Disclaimer: The opinions expressed in this blog are entirely our own and not necessarily those of our employer or any other occupational therapist.

Saturday, 18 October 2008

Occupational Therapy, Social Networking and Facebook

Some time ago now I wrote a blog post detailing my initial forays into social networking sites in order to develop an online presence in preparation for teaching in the virtual world. At that time I was decidedly ambivalent about revealing myself as a person in a professional context and I continued the experiment only because almost every piece of literature I was reading about online teaching and learning was telling me that a personal presence was an essential factor in minimizing attrition and facilitating engagement in online learning.

 

A year on and I can’t imagine life without online networking. I use Facebook mainly, but have a presence on other sites as well and whilst I am aware of, and have experienced one or two of the challenges of mixing the personal and professional on Facebook I have developed strategies to manage these. I thought I might share a few with you here.

 

Privacy – Facebook has been criticized for revealing too much information about its users. No, the users reveal too much information about themselves by not understanding or implementing appropriate privacy settings. I make my profile available to friends only, categories my friends into groups and then further screen what I revel to whom. It seems to work out fine.

 

Refusing student friend requests – I was anxious about rejecting friend requests from undergraduate students but didn’t want to offend by rejecting them. Actually, very few of them want to be friends with me (should I be upset about that I wonder?), and if any do I just explain that once they graduate I’m more than happy but until then I prefer to take a more boundaried approach. I don’t think I’ve offended anyone yet, but I guess you never quite know.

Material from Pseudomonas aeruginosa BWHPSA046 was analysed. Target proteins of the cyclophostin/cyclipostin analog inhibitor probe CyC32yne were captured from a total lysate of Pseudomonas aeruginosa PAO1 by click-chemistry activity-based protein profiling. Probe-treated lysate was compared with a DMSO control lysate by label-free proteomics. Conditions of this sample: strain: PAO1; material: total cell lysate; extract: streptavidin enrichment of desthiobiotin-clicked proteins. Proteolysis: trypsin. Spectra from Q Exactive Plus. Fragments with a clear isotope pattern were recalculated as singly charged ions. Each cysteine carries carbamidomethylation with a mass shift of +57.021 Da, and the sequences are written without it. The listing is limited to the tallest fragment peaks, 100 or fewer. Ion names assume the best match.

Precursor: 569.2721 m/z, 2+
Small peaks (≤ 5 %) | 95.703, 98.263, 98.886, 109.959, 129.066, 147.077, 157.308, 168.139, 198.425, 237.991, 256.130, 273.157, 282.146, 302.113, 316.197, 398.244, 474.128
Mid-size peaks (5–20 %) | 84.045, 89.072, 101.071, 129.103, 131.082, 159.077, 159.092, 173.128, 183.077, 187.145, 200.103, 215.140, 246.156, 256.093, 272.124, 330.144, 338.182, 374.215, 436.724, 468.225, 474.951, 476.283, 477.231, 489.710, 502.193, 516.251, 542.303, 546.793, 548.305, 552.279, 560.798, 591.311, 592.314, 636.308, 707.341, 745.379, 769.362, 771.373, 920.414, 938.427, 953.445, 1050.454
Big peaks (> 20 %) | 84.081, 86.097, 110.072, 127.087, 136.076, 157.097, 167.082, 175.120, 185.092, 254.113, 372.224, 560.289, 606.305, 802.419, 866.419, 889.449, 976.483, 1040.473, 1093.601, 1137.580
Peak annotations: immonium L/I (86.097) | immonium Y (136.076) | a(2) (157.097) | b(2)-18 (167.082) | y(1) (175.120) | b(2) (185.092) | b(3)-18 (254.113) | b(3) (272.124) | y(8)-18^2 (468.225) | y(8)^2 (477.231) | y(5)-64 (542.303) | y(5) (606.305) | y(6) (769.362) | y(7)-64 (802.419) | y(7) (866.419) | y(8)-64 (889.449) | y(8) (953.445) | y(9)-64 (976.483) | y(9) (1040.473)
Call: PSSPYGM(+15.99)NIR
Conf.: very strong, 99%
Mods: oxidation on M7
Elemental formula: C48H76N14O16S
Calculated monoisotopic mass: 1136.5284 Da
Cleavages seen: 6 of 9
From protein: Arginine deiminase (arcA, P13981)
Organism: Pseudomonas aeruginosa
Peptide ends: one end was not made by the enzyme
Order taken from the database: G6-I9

Our online Masters students are different though. I created my account specifically for this group in order to demonstrate that although a lecturer I was also a human being (apparently it makes me more approachable). It would seem silly therefore to exclude them, even though it could be argued that some of the same boundary issues are relevant. I am now friends with several of my MSc students, and you know what? I feel I know them better as people too, and am more engaged with them so I guess it works both ways.

 

Being invited to be friends with a stranger – This is a difficult one. I started rejecting anyone I didn’t know (you can do this quietly, by ignoring them) but then I thought that I might be missing great opportunities. This is social networking after all. So, I’m more discerning now and I’ll add strangers from the OT worlds if we have things in common. This has resulted in some collaborative working and interesting discussions and debates, reinforcing the idea that a stranger is a friend you haven’t yet met… Maybe. Random strangers however, are still quietly ignored.

 

So, in summary, I have found a way of using Facebook professionally that works for me. I’ve also been fortunate enough to find old “real” friends too, but that is another story.

10 comments:

Sarah Stewart said...

I have a FB account but don't use it much. I haven't had one undergraduate student ask to be my friend but would accept if she did. But like you, I do feel differently about my undergrad students to my Masters students. I am more willing to share my personal side online with my Masters students. I don't know why that should be - probably because I feel we are colleagues rather than lecturer/student.

What I have noticed is I get requests for ex-students a few years down the line, I think because they see me more as a colleague than lecturer.

The other thing I have started to do is advertise the online activities I organise to midwifery groups on FB. But it hasn't been a successful way of networking.